Happy St. David’s Day! Time to celebrate the heritage of our cousins the Welsh and that cousin of the onion, the leek. We also have Mr. Alexander McCall Smith and his online novel Corduroy Mansions to thank for this dish, as I might not have gone looking for a leek pie recipe if it hadn’t been for Terence Moongrove.

 

Welsh Leek Pie

8 ounces prepared leeks (about two leeks, once the roots and the coarse green leaves are removed)
2 ounces butter (half a stick)
1/2 pint single cream (or half-and-half)
2 eggs
4 ounces cooked ham, cubed
1 pastry for single-crust pie, 2 for a pie with a lid

 

Prepare the leeks by removing the roots and the coarse green leaves, rinsing, removing the outer layer, rinsing, slicing in to disks, and rinsing. I do not think you can rinse leeks enough. Cook in a skillet with all the butter until the leeks are soft. It is hard to describe a soft leek, but you’ll know. It’s okay, and probably a good thing, if the rings separate a little when you are cooking them.

We used the refrigerated pie crust from the refrigerated biscuit section of the grocery; two 9 inch crusts come in one package, so we made our pie with a bottom and with a lid. Once they came to room temperature they unrolled very easily and it was easy enough to mould them to the pie dish — we used the deeper of our two glass pie dishes so there would be plenty of room for all the filling. So one pastry goes in the bottom of a pie dish. Tip in the leeks and the cubed-up ham and make a sort-of-even layer.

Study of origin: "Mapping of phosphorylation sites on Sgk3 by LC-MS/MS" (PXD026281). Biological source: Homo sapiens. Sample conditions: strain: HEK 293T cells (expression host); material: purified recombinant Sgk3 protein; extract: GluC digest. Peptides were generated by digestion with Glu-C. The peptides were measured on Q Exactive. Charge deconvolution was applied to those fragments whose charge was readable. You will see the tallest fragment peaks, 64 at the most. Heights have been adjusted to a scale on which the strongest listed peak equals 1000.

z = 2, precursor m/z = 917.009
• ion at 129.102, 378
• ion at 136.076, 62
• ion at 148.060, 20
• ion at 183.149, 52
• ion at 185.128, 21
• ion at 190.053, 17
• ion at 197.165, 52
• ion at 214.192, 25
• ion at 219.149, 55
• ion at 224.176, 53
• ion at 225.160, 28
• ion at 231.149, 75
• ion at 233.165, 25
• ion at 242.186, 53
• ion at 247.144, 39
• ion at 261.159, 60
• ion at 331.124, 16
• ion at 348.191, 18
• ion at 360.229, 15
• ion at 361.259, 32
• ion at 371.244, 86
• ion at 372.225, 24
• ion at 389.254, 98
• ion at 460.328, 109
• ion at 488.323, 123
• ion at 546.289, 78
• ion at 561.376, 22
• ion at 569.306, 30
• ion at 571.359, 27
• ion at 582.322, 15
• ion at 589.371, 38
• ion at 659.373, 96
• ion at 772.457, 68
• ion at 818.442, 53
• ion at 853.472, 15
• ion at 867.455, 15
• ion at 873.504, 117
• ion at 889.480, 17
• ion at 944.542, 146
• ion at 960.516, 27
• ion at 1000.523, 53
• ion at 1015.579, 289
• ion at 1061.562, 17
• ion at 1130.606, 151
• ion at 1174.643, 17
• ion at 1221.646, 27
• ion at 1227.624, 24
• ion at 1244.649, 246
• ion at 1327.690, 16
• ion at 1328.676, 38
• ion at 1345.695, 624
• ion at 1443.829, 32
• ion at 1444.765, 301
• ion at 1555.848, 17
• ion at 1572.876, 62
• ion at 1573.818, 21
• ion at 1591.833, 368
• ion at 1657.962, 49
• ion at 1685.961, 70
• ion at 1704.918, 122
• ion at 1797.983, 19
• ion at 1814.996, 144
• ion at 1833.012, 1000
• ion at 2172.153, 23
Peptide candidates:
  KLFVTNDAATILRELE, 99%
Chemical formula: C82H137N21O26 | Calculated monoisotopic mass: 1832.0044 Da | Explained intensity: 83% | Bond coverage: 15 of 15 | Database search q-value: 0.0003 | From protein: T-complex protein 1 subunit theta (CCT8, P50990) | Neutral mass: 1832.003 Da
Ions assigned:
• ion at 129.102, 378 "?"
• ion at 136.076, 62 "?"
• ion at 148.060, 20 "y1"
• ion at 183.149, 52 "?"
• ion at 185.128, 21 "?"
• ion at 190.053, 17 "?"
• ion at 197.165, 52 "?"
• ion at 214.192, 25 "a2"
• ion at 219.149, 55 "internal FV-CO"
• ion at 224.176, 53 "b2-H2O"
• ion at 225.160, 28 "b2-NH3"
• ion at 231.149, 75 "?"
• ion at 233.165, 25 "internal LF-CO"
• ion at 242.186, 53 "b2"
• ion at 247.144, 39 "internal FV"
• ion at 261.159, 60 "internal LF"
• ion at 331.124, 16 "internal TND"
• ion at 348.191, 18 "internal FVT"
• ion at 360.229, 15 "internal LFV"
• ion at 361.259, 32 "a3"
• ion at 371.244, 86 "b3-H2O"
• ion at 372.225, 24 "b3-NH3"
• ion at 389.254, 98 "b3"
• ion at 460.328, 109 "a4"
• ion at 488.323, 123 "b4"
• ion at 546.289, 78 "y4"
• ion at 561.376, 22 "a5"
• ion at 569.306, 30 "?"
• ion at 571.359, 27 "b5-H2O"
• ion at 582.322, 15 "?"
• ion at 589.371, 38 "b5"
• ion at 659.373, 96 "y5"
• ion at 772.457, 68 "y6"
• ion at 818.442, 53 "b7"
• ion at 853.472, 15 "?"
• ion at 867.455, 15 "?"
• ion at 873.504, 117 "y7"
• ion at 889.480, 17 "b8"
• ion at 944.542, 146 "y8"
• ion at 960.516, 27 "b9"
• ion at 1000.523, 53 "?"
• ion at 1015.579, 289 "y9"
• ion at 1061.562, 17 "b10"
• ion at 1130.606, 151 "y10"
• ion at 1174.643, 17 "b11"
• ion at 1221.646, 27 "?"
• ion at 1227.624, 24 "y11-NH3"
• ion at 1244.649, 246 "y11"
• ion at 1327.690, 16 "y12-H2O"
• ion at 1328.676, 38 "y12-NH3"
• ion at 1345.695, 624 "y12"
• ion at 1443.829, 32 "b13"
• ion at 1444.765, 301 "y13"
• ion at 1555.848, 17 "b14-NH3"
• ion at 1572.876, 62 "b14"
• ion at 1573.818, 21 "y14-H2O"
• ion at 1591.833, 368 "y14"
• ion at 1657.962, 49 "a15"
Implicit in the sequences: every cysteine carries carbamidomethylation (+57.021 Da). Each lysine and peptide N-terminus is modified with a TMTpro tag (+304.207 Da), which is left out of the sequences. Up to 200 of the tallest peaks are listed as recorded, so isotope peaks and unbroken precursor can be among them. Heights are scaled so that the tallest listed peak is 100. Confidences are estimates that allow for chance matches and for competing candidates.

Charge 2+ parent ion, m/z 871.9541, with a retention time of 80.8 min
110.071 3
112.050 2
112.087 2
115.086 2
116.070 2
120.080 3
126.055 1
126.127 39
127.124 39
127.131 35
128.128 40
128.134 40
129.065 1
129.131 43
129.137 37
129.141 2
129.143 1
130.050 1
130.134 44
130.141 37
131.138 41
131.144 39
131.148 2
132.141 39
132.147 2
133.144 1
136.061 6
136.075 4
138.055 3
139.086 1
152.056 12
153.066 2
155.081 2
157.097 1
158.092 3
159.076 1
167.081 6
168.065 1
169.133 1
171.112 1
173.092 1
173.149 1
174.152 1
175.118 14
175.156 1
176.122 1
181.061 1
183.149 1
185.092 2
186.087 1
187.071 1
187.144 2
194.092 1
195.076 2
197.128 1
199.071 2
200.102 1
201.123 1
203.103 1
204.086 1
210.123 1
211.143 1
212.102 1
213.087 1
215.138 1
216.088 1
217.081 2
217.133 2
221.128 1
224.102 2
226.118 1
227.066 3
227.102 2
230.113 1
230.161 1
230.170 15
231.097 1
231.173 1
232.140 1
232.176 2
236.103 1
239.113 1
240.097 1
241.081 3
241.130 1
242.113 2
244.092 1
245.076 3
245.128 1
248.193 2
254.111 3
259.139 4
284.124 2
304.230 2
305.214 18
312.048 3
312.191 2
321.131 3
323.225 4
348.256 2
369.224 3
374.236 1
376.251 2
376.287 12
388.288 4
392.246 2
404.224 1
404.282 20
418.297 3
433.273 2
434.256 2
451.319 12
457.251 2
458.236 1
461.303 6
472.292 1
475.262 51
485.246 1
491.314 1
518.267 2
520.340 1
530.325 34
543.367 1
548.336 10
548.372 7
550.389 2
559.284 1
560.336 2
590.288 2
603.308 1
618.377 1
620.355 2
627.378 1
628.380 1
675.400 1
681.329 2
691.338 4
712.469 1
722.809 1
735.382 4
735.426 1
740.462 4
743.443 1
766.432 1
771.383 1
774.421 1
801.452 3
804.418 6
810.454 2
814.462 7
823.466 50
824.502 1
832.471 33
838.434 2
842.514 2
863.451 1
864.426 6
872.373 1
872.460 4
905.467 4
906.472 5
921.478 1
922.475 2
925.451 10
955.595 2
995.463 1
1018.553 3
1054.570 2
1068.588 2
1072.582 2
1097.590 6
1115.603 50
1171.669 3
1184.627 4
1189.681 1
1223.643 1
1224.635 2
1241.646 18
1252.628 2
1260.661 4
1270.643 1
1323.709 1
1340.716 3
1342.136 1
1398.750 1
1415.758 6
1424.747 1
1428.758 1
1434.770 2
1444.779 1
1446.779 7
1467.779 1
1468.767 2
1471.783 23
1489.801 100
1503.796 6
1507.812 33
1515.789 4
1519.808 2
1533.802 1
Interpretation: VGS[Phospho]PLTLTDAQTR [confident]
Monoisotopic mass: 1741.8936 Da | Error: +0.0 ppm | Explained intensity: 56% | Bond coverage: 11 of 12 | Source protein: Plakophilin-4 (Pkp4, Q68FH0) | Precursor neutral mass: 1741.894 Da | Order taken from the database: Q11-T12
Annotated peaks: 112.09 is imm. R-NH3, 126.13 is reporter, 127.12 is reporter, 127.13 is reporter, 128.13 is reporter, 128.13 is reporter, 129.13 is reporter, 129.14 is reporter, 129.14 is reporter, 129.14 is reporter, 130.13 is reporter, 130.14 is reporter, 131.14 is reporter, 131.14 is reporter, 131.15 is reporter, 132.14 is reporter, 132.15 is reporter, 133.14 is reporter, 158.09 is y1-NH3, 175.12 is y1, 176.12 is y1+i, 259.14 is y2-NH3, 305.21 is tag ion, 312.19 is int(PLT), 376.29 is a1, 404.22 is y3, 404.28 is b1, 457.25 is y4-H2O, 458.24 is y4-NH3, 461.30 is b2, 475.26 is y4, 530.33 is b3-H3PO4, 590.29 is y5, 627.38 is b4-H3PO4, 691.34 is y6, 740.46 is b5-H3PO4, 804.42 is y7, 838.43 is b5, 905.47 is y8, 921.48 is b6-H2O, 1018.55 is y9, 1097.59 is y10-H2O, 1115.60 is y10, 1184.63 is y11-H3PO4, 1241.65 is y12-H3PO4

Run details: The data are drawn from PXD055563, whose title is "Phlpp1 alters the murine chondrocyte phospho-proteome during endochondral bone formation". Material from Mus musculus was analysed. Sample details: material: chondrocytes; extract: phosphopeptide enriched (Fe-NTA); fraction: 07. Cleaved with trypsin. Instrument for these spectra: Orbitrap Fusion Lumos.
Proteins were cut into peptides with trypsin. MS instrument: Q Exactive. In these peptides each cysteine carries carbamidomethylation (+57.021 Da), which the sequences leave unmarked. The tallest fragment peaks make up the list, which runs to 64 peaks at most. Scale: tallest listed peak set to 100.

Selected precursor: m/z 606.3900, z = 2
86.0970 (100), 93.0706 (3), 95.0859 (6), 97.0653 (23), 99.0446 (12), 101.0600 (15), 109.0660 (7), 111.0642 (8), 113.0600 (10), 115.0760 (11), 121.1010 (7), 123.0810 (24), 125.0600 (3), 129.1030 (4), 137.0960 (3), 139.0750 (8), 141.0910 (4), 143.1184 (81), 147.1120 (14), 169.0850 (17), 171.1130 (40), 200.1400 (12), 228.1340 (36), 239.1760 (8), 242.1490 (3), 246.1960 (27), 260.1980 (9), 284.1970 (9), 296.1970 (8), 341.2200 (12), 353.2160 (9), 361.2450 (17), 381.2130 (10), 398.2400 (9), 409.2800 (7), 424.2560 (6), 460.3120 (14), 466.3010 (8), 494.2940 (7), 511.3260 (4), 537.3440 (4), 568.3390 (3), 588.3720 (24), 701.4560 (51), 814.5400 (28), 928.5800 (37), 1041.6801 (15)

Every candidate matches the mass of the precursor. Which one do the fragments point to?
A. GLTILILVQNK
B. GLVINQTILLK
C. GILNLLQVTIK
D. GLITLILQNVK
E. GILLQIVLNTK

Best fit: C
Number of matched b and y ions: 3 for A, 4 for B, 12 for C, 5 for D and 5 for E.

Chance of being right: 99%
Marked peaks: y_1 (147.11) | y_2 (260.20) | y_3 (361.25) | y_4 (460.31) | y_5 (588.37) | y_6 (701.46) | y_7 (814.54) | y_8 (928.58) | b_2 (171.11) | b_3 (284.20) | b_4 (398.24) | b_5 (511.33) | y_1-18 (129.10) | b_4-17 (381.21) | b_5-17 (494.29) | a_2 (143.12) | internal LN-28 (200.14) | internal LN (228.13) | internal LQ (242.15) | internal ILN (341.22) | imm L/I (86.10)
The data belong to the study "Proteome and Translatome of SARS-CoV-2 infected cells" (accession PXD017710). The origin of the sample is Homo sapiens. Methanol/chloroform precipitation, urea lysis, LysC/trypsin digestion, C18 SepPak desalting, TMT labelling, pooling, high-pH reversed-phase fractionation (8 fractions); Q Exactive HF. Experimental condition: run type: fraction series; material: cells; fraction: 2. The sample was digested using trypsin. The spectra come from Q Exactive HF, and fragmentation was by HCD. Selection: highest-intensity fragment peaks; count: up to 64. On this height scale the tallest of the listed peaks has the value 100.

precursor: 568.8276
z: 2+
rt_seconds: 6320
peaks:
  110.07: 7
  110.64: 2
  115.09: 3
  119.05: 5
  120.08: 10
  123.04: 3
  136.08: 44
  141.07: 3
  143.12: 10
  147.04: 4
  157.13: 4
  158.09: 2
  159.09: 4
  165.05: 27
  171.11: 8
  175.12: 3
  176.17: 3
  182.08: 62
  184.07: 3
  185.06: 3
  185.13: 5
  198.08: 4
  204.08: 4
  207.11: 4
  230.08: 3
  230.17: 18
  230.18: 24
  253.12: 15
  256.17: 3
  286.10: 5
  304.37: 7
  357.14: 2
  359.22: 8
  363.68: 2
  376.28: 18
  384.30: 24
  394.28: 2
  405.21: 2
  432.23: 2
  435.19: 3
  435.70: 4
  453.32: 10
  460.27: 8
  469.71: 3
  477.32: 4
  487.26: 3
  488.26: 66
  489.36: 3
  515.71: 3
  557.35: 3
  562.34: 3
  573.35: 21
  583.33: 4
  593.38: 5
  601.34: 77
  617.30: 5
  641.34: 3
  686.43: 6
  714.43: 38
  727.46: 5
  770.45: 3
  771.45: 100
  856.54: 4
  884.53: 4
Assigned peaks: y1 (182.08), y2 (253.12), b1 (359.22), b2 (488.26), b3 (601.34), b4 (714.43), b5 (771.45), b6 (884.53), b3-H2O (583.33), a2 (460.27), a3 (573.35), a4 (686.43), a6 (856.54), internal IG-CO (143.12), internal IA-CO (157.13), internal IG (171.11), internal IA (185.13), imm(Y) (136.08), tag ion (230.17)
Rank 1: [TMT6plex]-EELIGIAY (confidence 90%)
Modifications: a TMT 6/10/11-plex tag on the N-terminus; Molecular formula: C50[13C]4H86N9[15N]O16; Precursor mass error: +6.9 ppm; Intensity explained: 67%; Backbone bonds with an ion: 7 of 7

Mix together the half-and-half and the two eggs, add a little salt and pepper, then strain in to the pie dish on top of the leeks and ham. Add the lid, if you are using one, and brush with milk. Bake in 350F oven for 30 minutes. Let sit about 20 minutes before serving.

The crust did not get all crusty-crusty, in our case it stayed moist and but flaky. We are thinking that next time we might add a third egg and maybe a half cup more half-and-half in order to achieve a more quiche-y texture for the filling.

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